Ryan Chartrand

Many would never expect a documentary about the Holocaust to embody any sort of positive feeling, but “As Seen Through These Eyes” is an exception.

Sondra Brown and Diana Heller, members of the congregation at Congregation Beth David who are helping with the event, believe in the film and the need for all to see it.

“‘As Seen Through These Eyes’ is different, (because) most Holocaust movies are dark movies,” Heller said. “But this movie isn’t dark; it’s very uplifting.”

Heller thinks showing the film is important because, “believe it or not, there are a lot of people that still believe the Holocaust never existed,” she said. “I was actually sitting in a church in the Midwest when the preacher told his congregation that the Holocaust never happened, and that if it did, then we deserved it.”

The documentary, which took writer/director Hilary Helstein a decade to accumulate all of the interviews, tells the stories of 12 Holocaust survivors who used art to help themselves get through the terrors that they saw and experienced.

Cayucos resident Michael Rosendale produced the film.

“This film is important because, historically, it documents with archival footage in Nazi Germany during the Holocaust,” Brown said.

“Even though it is set against the Holocaust, the strength of the film is in the artwork because that’s what the film is really about. It shows how art inspired the survivors to overcome and transcend all of the horrors that happened to them.”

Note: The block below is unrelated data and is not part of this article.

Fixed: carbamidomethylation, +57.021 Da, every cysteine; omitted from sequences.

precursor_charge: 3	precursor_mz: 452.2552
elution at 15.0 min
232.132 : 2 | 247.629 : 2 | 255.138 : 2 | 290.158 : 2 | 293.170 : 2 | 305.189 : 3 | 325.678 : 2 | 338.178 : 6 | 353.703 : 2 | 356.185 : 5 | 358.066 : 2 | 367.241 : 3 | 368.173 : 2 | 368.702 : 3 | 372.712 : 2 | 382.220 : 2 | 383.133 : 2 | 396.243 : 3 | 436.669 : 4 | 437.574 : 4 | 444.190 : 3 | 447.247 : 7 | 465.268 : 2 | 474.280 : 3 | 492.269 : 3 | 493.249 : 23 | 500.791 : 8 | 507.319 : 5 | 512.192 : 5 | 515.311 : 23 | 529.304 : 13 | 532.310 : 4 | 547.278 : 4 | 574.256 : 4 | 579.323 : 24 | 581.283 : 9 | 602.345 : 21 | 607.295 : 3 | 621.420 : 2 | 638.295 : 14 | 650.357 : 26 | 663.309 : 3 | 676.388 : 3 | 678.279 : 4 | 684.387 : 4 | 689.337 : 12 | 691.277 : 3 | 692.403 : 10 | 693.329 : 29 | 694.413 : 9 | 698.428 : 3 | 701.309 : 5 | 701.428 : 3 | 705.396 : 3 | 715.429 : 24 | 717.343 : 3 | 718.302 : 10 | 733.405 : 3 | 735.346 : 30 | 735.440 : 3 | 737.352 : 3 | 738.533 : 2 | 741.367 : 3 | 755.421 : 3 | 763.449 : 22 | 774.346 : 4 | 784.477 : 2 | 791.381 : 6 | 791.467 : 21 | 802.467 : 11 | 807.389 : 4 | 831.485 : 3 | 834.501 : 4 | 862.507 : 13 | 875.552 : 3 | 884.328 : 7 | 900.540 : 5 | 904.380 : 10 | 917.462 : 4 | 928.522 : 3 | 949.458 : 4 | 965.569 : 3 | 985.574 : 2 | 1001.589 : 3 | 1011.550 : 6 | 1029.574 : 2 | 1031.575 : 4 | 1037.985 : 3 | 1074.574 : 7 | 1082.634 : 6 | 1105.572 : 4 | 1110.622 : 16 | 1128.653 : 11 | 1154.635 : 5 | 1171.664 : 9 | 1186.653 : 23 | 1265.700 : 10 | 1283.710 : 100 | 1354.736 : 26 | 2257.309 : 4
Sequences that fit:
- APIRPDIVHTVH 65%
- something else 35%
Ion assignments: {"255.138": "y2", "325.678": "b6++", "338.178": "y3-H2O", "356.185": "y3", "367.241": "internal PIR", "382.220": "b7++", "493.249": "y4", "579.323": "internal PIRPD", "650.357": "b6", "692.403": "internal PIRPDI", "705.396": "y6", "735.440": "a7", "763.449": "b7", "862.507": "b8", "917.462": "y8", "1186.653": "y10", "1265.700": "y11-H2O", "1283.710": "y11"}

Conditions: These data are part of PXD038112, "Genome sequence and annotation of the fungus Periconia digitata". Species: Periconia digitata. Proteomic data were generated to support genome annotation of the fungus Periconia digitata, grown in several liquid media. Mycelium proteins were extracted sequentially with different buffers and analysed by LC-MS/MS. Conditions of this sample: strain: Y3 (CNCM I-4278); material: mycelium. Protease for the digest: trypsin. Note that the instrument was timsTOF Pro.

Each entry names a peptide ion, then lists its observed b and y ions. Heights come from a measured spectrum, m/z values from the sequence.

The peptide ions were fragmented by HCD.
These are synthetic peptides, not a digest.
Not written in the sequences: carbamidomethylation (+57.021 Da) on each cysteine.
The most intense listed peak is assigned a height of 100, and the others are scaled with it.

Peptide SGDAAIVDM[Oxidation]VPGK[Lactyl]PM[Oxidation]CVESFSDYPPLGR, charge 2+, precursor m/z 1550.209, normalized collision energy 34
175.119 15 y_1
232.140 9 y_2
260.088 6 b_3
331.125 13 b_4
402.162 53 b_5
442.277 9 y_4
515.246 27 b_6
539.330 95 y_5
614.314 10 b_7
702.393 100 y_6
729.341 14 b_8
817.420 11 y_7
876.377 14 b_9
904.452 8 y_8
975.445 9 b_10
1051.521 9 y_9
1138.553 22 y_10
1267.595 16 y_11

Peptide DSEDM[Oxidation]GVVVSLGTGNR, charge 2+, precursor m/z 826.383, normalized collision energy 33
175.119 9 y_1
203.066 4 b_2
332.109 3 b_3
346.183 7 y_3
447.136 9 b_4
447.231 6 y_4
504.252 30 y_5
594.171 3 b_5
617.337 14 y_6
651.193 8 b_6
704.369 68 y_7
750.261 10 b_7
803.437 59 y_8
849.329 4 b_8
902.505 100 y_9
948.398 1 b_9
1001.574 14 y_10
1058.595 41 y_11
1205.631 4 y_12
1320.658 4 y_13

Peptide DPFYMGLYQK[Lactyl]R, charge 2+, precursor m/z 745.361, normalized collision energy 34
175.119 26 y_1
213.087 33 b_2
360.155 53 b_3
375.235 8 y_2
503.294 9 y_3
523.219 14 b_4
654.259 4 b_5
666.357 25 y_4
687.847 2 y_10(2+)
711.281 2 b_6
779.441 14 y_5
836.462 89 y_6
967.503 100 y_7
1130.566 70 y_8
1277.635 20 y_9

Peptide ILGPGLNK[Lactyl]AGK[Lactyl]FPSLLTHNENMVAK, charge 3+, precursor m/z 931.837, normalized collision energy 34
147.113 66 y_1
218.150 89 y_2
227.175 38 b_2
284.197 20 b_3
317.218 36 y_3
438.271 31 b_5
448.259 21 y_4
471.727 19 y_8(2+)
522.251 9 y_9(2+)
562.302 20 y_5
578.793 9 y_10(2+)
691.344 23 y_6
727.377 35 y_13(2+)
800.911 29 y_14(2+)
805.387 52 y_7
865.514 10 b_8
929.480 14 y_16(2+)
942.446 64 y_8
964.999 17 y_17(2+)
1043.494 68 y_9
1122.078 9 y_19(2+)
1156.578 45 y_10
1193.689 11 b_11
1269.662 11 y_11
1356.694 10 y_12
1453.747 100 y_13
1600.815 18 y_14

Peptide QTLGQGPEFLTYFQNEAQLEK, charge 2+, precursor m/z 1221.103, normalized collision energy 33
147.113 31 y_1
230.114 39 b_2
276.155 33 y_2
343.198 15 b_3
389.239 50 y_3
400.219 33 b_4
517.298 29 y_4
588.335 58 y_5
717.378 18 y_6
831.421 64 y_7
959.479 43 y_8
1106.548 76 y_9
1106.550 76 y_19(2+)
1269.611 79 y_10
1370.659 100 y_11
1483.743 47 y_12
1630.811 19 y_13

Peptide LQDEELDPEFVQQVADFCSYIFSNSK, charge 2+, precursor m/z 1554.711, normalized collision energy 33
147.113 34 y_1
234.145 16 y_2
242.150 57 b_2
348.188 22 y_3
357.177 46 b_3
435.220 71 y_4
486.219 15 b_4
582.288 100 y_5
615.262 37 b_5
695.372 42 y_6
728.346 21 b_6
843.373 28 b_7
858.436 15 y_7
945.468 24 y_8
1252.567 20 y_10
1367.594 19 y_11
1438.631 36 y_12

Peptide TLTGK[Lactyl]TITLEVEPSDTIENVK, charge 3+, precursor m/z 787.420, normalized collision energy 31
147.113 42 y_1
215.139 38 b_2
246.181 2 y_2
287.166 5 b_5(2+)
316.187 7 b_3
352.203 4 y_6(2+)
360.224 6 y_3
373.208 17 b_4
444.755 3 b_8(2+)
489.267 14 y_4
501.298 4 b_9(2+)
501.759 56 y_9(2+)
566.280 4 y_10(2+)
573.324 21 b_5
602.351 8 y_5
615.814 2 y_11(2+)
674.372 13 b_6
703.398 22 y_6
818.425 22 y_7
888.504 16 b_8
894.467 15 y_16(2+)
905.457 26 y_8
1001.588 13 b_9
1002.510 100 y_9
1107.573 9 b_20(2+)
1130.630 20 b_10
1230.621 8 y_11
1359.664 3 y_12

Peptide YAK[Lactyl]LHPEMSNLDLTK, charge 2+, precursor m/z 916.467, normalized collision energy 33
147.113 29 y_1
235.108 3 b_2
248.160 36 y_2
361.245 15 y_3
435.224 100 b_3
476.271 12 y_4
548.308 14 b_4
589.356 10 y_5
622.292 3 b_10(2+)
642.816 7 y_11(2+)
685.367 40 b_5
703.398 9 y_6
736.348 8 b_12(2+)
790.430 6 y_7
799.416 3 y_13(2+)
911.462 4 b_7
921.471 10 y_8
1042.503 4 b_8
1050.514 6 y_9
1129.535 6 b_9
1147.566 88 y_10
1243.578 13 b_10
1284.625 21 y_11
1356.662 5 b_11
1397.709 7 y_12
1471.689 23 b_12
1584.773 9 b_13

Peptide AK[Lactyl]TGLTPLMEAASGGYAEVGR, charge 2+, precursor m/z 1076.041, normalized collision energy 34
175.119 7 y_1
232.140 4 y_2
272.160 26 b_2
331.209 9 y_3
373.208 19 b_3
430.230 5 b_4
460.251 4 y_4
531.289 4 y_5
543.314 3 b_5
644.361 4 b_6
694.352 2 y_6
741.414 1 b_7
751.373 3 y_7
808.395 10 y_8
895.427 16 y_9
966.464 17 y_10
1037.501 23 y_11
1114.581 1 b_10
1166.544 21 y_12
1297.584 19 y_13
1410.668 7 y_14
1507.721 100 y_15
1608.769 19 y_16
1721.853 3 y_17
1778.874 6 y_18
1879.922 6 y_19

Narrated by author Maya Angelou, “As Seen Through These Eyes” gives viewers a glimpse into what really went on within the camps’ walls. Some of the Jews and non-Jews who were placed inside the camps tell powerful stories of how playing music, painting and drawing helped save their lives.

“Many of these artists have become extremely respected in the art world,” Brown said. “The artwork has been put together in a traveling art show and has been shown all over the world.”

Among the interviewees is Simon Wiesenthal, who became a famous Nazi war-criminal hunter in Los Angeles before his death in 2005. Wiesenthal spoke about the awful events that occurred to him and his family, who unfortunately did not survive the Holocaust.

Another survivor profiled in the film is a gypsy who tells his tale about being a young child in the camps and seeing his family killed.

So far the film has been shown in film festivals all over the world, including those in South America, Europe, Israel and Los Angeles. The film recently won second place in the short documentary category at the Palm Springs International Film Festival.

The Sundance Channel will be airing the film later this year.

Central Coast Hadassah will present the San Luis Obispo County premiere of the film at 7 p.m. at Congregation Beth David, located at 10180 Los Osos Valley Rd.

Tickets to the viewing require a $5 donation from students and a $10 donation from community members. Following the film will be a discussion with producer Michael Rosendale and writer-director Hilary Helstein.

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